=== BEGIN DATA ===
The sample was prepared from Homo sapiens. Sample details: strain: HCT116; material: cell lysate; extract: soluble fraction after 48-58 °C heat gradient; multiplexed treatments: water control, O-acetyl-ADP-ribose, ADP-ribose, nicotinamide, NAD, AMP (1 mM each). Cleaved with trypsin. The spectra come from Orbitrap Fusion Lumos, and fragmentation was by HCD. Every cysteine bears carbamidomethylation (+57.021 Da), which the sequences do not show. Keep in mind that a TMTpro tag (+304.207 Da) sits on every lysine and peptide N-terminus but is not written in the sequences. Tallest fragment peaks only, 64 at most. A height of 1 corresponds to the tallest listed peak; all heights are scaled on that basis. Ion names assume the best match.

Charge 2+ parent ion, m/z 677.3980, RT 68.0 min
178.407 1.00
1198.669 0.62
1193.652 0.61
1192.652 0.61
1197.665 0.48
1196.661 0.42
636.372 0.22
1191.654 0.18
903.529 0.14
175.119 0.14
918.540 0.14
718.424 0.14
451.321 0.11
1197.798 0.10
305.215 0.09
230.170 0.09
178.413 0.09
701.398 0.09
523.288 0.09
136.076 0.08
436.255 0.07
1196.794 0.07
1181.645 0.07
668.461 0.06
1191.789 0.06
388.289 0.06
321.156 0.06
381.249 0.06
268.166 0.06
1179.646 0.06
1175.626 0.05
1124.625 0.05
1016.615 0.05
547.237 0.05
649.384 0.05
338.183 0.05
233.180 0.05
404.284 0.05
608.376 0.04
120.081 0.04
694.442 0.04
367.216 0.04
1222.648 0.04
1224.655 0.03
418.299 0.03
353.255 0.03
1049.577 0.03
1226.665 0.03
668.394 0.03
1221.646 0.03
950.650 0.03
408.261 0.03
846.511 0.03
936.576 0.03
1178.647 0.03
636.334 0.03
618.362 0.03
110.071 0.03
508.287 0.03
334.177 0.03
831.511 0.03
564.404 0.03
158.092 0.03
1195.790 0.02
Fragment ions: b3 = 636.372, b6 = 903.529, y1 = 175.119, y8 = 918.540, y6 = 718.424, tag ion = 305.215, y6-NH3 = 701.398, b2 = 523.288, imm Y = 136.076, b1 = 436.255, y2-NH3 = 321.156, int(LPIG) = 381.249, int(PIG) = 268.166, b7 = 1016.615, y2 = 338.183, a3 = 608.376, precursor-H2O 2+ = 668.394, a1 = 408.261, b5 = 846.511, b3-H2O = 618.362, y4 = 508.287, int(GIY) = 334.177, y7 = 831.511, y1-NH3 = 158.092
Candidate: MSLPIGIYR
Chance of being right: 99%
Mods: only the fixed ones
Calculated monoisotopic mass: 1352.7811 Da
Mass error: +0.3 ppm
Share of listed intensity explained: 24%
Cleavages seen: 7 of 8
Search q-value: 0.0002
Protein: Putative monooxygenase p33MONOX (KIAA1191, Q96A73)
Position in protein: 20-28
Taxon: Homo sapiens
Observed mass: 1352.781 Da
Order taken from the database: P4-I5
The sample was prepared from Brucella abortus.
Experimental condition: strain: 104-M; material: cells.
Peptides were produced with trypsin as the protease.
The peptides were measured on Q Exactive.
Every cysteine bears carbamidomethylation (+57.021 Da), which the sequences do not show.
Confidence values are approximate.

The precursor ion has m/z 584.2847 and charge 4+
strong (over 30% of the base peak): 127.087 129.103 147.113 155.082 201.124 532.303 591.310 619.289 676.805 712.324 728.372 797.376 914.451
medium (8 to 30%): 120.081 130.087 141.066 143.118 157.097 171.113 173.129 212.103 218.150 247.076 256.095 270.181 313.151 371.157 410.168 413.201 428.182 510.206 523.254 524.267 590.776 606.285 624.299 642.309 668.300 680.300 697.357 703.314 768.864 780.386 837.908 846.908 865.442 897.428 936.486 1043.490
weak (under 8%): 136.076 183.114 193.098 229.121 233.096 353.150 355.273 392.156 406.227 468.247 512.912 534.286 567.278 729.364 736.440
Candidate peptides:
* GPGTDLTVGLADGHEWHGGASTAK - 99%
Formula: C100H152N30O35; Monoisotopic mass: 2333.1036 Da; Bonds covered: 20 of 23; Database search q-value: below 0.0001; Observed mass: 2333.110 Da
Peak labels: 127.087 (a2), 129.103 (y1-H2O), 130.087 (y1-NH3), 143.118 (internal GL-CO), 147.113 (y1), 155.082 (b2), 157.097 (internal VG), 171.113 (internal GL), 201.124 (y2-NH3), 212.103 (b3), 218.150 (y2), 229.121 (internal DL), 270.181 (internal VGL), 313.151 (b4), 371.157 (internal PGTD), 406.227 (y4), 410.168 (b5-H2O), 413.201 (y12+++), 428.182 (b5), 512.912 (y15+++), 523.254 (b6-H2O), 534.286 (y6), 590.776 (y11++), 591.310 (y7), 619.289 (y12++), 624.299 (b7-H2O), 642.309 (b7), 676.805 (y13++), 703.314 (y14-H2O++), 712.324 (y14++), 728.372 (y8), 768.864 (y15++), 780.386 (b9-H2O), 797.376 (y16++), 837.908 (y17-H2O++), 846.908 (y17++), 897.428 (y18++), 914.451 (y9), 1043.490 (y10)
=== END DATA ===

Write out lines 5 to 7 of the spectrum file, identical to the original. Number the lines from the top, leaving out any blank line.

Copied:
1193.652 0.61
1192.652 0.61
1197.665 0.48